On Sunday, August 31, 2014 – the last time Diana saw her father – he was on his way to the indigenous community of Apiwxta, near the Brazilian border, to meet with other leaders who had allied themselves with Saweto’s fight against illegal timber trafficking. Before starting that trip, he made a brief stop at his daughter’s house to pick up a pair of propellers he needed for his little boy, a small boat named as such because of its noisy engine.
At that meeting, Diana gave him a bottle of masato – a fermented yucca-based drink that is traditional in the Amazon region – being certain she would see him again on Friday of the following week, at the very latest. That morning, she remembers he looked anxious about the meeting. And, shortly before saying goodbye, he said something that would stay with her throughout the day: “If anything happens to me along the way, you’ll be in charge of taking care of your mom and your little brothers and sisters, and continuing the fight,” he said.
Ríos Pérez’s death not only widowed Diana’s mother, Ergilia Rengifo López, but also left nine siblings without the head of their household. One of them was barely a month old. So, Diana – the eldest – had to take on a new role: that of becoming a leader to find justice for the murders and to persist in the defense of antamiki (the Amazon forest).
Saweto is a Peruvian indigenous community located near the Brazilian border. To get there, one must travel by boat for a week from Pucallpa, the capital of the Ucayali region. Within its territory, which extends across 77,000 hectares of deeded land recognized by the State, there are trees whose wood commands a high price on the market: cedar, mahogany and shihuahuaco, the latter being threatened by indiscriminate logging.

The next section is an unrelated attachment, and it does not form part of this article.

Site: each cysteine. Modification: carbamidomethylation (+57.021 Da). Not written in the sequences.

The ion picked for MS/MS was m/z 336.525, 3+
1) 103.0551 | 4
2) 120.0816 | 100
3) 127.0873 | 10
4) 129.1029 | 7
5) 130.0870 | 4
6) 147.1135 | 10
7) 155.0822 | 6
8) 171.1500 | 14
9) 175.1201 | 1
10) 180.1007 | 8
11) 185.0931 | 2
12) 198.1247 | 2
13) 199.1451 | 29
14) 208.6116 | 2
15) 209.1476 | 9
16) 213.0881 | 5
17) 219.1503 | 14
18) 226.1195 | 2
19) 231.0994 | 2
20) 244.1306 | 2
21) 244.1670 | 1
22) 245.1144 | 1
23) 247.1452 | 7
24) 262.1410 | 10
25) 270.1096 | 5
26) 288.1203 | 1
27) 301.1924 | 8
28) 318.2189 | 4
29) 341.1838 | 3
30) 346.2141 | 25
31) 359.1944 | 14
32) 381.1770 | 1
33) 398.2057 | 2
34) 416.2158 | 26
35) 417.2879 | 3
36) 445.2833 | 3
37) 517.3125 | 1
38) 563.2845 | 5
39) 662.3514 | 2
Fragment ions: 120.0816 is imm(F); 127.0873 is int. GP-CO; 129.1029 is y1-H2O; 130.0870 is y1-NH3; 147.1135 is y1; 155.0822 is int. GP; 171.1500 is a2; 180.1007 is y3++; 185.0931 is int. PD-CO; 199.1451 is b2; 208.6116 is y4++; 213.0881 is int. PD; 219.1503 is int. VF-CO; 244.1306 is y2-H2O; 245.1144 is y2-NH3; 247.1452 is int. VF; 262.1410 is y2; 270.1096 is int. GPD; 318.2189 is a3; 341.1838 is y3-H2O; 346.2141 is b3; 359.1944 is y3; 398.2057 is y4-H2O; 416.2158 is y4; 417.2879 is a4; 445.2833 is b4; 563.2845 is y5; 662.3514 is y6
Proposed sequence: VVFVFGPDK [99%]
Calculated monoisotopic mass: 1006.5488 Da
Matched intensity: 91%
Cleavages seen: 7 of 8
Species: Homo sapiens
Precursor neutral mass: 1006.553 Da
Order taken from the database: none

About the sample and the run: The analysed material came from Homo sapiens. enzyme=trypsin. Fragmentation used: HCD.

The presence of illegal loggers is not unusual in region’s forests, and Diana’s father and the three community leaders who were killed with him – Edwin Chota Valera, Leoncio Quintísima and Francisco Pinedo – had been threatened previously on a number of occasions.
Since his death, Diana has been forced to deal with successive delays in the search for those responsible and with evasiveness on the part of the authorities who are in charge of the investigation. This had happened already in the past, with the complaints filed by Edwin Chota Valera, a former Asheninka chief in the community. Six years earlier, Chota had begun a legal battle to demand an investigation into the presence of illegal loggers in the forests of Saweto. And, although the authorities knew the community was being harassed by loggers, the inquiries by the Ucayali Environmental Prosecutor’s Office did not begin until the crime became known.
The investigation by the Environmental Prosecutor’s Office was analyzed in Saweto: The Violence of Impunity in the Amazon, a report by OjoPúblico, which revealed a chain of irregularities and efforts to dismiss the information presented by local leaders to support the complaint; namely, photographs of those involved in unlawful logging and the coordinates of where they were operating illegally. Moreover, for four years, that office ignored the testimony of a witness regarding the identity of the person who masterminded the crime and the identities of those who carried it out.